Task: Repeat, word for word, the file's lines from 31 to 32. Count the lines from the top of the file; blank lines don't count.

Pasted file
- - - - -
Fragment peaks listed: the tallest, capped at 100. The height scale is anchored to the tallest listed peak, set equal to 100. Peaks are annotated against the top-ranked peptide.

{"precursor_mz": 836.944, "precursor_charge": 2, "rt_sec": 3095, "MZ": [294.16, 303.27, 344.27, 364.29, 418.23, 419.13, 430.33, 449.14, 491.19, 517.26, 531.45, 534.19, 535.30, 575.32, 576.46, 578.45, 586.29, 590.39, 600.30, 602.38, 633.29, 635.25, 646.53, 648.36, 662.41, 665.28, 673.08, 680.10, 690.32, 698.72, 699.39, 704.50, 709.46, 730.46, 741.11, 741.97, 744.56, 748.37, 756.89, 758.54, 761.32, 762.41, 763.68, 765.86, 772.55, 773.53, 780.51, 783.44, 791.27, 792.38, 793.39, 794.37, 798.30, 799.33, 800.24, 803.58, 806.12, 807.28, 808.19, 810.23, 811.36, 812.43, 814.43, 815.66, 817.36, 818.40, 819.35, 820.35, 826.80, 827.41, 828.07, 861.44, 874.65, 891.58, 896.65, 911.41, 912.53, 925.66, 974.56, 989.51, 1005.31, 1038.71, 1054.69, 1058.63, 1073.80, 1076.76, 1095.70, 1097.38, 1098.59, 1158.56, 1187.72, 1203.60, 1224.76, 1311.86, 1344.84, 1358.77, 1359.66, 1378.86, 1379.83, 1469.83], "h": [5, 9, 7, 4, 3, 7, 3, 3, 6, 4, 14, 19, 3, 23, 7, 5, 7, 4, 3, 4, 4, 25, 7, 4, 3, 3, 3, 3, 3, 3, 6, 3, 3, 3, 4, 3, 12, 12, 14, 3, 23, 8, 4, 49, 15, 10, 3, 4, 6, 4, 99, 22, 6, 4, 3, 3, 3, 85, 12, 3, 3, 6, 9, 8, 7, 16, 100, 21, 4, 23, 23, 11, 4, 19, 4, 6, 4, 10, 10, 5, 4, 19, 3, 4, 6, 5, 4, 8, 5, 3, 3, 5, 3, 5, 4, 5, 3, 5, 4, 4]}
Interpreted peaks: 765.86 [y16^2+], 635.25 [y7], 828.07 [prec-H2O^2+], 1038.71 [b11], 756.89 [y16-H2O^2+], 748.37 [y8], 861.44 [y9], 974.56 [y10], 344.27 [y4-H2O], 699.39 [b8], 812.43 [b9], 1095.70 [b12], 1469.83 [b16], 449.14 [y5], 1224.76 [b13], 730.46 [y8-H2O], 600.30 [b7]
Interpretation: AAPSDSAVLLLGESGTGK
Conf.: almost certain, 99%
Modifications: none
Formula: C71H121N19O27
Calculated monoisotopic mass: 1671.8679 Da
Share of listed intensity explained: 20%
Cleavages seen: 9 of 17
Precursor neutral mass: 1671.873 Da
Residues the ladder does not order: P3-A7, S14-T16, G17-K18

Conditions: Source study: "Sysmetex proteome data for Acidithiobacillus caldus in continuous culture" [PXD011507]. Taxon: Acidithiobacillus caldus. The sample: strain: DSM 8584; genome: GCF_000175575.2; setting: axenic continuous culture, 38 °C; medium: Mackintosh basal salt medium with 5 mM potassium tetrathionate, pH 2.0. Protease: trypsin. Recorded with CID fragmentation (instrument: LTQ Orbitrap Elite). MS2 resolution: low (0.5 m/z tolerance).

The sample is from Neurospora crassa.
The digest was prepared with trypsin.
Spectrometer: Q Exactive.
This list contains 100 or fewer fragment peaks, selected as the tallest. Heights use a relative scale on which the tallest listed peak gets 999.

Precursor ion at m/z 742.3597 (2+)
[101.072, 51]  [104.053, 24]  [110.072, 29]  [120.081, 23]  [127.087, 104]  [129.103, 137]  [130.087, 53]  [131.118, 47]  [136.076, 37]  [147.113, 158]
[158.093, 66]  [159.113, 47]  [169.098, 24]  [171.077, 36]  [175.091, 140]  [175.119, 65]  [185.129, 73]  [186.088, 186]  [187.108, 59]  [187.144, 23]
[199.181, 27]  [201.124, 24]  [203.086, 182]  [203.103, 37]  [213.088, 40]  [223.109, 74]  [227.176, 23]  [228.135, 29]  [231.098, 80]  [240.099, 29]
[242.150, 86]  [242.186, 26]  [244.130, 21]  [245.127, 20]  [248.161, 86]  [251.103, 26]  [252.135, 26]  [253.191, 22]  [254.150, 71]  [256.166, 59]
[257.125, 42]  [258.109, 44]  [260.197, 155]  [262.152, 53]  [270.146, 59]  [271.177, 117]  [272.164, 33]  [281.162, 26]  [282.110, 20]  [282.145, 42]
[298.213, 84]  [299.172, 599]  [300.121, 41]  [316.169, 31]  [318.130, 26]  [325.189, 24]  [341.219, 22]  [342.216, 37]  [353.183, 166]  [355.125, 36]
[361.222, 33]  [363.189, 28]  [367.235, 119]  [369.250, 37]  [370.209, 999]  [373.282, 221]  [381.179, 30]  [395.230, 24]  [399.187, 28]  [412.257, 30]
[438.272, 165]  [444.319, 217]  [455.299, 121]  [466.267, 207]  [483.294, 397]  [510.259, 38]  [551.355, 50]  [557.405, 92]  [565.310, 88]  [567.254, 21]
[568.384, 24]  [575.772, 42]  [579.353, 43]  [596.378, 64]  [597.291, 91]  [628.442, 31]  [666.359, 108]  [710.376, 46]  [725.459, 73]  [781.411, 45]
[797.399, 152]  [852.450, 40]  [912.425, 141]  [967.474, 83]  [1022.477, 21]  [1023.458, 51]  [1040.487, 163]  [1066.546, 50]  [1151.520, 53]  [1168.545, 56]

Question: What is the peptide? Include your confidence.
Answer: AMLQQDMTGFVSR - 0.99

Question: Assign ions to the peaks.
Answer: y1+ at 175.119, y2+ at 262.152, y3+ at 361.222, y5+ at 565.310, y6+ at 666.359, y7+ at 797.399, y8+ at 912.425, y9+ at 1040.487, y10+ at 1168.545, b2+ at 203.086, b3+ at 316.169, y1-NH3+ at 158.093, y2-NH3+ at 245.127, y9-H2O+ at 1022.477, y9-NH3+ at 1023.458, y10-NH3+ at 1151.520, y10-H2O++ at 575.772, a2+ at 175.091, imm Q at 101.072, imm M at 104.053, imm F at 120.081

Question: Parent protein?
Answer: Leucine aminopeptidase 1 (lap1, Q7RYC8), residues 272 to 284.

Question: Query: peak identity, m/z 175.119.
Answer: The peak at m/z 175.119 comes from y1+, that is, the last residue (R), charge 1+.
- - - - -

Question: Assign ions to the peaks.
Answer: y1+ at 175.119, y2+ at 262.152, y3+ at 361.222, y5+ at 565.310, y6+ at 666.359, y7+ at 797.399, y8+ at 912.425, y9+ at 1040.487, y10+ at 1168.545, b2+ at 203.086, b3+ at 316.169, y1-NH3+ at 158.093, y2-NH3+ at 245.127, y9-H2O+ at 1022.477, y9-NH3+ at 1023.458, y10-NH3+ at 1151.520, y10-H2O++ at 575.772, a2+ at 175.091, imm Q at 101.072, imm M at 104.053, imm F at 120.081